Compared to other US industries the rate of insolvencies is low in the machinery sector, and it is expected that business failures will level off or even decrease slightly (by about 1%) in H2 of 2015.
- Non-payments expected to decrease further
- Demand situation expected to remain stable
- Low oil price could have an adverse effect on buyer industries
The US is the world’s largest market for machinery, as well as the third largest supplier. Domestic manufacturers share of the US domestic market amounts to nearly 60%. In 2014, the business environment for the machinery industry was quite favourable, as US industrial production grew by more than 5.0% year-on-year, including a 6.7% hike in manufacturing production and an 18.8% increase in mining production. However demand declined in Q1 of 2015, as industrial production decreased 1% year-on-year, due to weaknesses in the mining and utilities industries. However, the first quarter is traditionally a period of slower growth for machinery, and it is expected that demand will increase again in the coming months. Overall, it is expected that businesses´ profit margins will remain stable in 2015. However, volatility of raw material prices (steel) and energy prices (coal and oil) remain a concern.
Most businesses in the US machinery sector are small and medium- sized enterprises (SME), but there are also many large publicly traded firms and iconic American brands that do business on a global scale. Usually those large companies easily obtain external liquidity. Large players like John Deere and Caterpillar each have captive finance entities to facilitate the purchases of their equipment.
In general the dependency on bank financing of the capital-intensive machinery industry is high. US banks are principally willing to provide loans to the sector, and there are also other lenders such as Machinery Finance Resources (MFR), which have specialised in the financing the machinery industry.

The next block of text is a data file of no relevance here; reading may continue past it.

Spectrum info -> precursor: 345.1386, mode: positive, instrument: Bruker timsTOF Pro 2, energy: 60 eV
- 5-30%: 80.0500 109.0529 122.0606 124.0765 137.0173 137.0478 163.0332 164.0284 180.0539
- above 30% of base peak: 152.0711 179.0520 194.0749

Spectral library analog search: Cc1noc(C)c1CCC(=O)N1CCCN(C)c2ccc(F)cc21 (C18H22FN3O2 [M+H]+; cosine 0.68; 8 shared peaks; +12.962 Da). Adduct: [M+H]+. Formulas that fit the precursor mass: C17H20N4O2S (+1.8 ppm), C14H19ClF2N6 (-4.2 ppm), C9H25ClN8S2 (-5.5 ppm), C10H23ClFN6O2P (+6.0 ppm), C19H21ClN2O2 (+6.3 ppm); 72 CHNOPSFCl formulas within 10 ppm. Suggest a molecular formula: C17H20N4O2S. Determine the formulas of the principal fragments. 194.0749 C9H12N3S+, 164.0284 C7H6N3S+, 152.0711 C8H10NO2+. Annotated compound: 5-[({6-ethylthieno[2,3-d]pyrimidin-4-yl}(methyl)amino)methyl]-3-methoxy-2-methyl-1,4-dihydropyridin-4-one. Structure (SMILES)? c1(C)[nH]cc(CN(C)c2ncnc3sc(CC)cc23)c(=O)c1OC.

The average payment duration in the US machinery industry is 30 days, however, payment terms can be longer as capital equipment can carry a higher price tag. Payment experience over the last two years has been good, with a rather low number of non-payment cases, and it is expected that non-payment cases will decrease further, by about 5% in the coming six months. Compared to other US industries the rate of insolvencies is low in the machinery sector, and it is expected that business failures will level off or even decrease slightly (by about 1%) in H2 of 2015. As the machinery sector has fully recovered from the 2008/2009 recession, weaker players have already left the market during the crisis years.
Due to the benign credit risk and good business performance our underwriting stance for the US machinery sector is generally open. Some caution is advised on the farm machinery subsector, which recorded double-digit decreasing sales in 2014, and on the important industrial machinery buyer sectors due to the effect of oil prices: a persistently declining oil price could force oil producing companies to curtail their drilling activities, and this may trigger lower capital spending on purchase of machinery and equipment.